3. Delays in restructuring are also harming financial institutions. While the three large commercial banks remain capitalized at over 12 percent of Tier I capital and loans are carried at about 50 percent of their face value (implying sizable buffers), the sluggish pace of restructuring is undermining their ability to improve asset quality, and corporate NPLs remains around 50 percent. In the absence of new lending, banks continue to maintain liquidity buffers well-above minimum prudential standards of 20 percent of total deposits. However, deposit concentration and the lack of funding diversification remain key challenges to proper liquidity management.


Loan status

(Sep 2010; percent of total loans at book value)

Citation: IMF Staff Country Reports 2011, 016; 10.5089/9781455213702.002.A001

4. Financial and capital markets have remained stable, cushioned by capital controls (Table 2; Figure 3). The trade-weighted exchange rate has appreciated slightly since September, supported by strong trade surpluses. This has allowed for modest regular foreign exchange purchases by the central bank (EUR 1.5 million per week). Nonetheless, the government bond market is the only active capital market in Iceland, as government bonds—and bank deposits—remain the instrument of choice for locked-in capital, pushing yields on these instruments to very low levels. Corporate bond and equity markets remain dormant. Despite the turbulence in European sovereign debt markets, Iceland’s CDS spread has hovered below 300 bps. Short-term interbank rates have broadly tracked cuts in policy interest rates, amounting to 350 bps since August (and some tightening of liquidity conditions, alongside increased CD issuance by the CBI, has moved interbank rates up, away from the floor of the policy corridor). Bank lending conditions remain tight, and credit is flat.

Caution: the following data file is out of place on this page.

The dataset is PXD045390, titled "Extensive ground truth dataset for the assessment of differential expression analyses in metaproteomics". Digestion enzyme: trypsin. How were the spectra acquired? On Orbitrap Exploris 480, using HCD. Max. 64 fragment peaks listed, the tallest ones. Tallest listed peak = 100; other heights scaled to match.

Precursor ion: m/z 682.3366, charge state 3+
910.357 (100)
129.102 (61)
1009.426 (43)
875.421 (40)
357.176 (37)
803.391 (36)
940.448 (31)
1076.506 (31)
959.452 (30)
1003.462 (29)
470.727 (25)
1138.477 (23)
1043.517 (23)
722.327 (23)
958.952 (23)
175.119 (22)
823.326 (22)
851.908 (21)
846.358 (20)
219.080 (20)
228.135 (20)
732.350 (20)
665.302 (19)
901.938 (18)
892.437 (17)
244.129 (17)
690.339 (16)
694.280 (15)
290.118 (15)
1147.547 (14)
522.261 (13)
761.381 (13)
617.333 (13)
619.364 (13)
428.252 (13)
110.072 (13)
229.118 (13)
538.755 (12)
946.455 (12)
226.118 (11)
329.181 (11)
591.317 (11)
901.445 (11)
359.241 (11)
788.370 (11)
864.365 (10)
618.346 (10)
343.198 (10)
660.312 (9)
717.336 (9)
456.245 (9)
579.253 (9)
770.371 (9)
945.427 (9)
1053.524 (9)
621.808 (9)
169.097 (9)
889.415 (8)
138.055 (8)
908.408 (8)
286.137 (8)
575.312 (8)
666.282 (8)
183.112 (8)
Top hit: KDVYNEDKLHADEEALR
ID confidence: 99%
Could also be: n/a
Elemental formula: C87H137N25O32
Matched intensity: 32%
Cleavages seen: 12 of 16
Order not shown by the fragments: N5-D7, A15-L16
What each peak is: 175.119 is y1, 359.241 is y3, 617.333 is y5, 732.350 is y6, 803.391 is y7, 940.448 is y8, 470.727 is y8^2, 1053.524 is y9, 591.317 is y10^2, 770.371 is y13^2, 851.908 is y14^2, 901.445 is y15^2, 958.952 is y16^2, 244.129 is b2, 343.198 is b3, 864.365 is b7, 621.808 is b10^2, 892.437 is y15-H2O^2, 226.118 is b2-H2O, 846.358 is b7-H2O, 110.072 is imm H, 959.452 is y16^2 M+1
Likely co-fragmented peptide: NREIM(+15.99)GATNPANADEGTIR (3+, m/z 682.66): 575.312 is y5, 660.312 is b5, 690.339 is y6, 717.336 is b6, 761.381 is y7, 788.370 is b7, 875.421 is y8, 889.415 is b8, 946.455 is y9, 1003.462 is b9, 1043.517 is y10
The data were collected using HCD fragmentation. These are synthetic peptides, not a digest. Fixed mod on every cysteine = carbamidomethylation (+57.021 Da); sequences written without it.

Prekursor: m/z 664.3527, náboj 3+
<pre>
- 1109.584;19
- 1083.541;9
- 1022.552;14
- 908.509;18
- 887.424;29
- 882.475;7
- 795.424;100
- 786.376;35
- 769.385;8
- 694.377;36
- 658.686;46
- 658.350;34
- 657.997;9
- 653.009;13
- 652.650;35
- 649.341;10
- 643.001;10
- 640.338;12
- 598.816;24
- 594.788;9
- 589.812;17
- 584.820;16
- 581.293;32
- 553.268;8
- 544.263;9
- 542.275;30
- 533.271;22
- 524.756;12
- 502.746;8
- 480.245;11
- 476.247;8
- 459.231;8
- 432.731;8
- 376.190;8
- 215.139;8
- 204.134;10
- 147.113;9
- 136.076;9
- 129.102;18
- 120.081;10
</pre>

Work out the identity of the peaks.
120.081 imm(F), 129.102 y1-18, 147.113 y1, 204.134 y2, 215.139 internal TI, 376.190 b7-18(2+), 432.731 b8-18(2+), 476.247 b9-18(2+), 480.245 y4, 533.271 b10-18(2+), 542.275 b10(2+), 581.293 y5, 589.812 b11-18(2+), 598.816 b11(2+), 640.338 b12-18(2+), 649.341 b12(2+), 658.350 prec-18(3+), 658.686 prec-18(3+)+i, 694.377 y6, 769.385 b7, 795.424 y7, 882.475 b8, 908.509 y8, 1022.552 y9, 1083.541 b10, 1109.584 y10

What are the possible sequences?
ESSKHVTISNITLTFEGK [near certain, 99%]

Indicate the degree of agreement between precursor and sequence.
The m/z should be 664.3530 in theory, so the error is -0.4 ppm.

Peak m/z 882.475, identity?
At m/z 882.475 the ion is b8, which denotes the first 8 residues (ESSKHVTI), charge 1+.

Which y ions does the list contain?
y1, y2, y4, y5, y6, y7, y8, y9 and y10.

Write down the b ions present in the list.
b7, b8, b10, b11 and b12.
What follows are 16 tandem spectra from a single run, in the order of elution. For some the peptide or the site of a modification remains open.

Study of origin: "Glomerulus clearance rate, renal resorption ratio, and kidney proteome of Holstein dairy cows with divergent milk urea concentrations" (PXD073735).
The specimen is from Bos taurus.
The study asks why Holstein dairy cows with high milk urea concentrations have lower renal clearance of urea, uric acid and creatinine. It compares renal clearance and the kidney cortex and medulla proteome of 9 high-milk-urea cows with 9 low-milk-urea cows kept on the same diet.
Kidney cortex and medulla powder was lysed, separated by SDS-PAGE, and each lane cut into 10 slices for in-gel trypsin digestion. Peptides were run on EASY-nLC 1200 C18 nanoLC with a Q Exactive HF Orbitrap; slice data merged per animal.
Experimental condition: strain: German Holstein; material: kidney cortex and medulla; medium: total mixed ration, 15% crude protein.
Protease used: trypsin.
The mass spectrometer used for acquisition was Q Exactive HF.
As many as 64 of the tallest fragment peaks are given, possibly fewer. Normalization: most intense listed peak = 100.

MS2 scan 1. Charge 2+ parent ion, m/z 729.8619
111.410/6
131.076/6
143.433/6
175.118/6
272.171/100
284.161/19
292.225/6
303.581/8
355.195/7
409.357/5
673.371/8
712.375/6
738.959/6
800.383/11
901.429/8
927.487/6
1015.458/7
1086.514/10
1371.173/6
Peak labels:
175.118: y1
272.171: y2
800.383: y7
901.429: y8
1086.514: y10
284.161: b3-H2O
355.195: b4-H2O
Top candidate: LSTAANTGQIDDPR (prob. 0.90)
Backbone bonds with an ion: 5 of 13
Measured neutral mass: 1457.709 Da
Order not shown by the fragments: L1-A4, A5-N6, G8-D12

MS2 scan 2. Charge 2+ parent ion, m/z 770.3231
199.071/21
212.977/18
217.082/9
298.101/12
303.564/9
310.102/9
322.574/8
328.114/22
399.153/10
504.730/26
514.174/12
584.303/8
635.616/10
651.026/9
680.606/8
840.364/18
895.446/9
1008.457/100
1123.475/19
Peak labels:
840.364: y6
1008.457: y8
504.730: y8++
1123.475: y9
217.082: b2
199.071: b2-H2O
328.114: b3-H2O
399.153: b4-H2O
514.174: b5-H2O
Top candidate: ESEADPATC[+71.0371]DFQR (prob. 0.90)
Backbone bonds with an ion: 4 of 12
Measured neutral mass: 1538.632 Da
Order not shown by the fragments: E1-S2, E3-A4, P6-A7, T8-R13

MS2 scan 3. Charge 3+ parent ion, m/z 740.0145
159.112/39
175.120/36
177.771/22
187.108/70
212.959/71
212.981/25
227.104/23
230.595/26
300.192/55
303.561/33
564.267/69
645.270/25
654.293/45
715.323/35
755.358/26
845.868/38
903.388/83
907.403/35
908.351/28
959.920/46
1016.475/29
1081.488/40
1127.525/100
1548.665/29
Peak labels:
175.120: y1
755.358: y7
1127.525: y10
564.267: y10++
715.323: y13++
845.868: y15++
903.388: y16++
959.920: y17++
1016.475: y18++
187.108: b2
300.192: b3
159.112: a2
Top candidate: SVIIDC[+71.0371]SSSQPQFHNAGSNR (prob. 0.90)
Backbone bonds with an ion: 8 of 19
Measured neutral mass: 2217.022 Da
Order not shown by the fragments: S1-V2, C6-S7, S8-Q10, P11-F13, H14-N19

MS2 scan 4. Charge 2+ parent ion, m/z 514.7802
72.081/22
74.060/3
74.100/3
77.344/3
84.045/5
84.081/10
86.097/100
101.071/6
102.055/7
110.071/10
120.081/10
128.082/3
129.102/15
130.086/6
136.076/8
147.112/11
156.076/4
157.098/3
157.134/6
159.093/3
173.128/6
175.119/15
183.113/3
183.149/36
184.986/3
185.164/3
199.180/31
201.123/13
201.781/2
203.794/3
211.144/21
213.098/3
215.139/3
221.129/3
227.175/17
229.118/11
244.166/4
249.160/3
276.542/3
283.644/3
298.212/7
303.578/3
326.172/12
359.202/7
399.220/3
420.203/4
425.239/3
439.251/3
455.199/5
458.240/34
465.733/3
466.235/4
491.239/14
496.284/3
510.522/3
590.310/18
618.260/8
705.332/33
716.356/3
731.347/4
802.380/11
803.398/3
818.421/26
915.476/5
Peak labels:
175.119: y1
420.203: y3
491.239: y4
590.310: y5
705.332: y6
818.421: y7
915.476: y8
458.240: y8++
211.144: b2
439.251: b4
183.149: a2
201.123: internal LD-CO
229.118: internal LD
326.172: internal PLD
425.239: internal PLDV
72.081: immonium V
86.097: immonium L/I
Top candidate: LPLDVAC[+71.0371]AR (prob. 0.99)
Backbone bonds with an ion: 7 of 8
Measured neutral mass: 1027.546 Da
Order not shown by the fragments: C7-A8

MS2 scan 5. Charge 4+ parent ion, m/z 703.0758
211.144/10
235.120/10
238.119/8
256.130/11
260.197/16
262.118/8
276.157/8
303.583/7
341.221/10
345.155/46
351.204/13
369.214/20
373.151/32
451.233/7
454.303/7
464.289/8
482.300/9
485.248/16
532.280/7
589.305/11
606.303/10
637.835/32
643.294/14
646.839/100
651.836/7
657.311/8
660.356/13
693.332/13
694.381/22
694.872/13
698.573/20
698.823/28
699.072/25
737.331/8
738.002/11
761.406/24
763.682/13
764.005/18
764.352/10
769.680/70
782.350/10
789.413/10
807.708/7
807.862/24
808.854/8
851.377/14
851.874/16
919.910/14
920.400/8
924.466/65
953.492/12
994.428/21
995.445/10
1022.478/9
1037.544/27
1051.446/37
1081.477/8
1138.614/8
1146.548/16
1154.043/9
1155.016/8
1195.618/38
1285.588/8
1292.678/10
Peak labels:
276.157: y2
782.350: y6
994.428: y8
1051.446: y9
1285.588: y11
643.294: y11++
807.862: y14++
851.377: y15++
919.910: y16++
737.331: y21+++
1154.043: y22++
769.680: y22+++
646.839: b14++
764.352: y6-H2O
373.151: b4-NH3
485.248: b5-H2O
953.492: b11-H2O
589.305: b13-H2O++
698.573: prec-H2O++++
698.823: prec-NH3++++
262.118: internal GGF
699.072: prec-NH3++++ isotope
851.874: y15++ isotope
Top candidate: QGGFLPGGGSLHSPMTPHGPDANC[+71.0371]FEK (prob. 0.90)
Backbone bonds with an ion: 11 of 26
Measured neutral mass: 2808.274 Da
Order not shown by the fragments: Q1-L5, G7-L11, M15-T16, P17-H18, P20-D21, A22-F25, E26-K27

Table 2.

Iceland: Money and Banking

(Billions of Krona, unless otherwise indicated)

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Sources: Central Bank of Iceland; and Fund staff estimates

Although the balance sheets of the new banks have been finalized, the CBI has not received full monetary data reports. Therefore the items under the banking system and consolidated financial system remain estimates for all periods after October 2008.

Foreign liabilities include fx deposits of domestic banks and the government.

Net claims on banks is the difference between CBI’s lending to banks and banks’ holding of certificates of deposits (exclude exception

Base money includes currency in circulation (ex cash in vault) and DMBs deposits at the central bank in krona.

Net claims on the public sector of the consolidated system include only net claims of the central bank up to January 2009. Starting Feb 2009, the data also include oustanding government bonds held by the banks.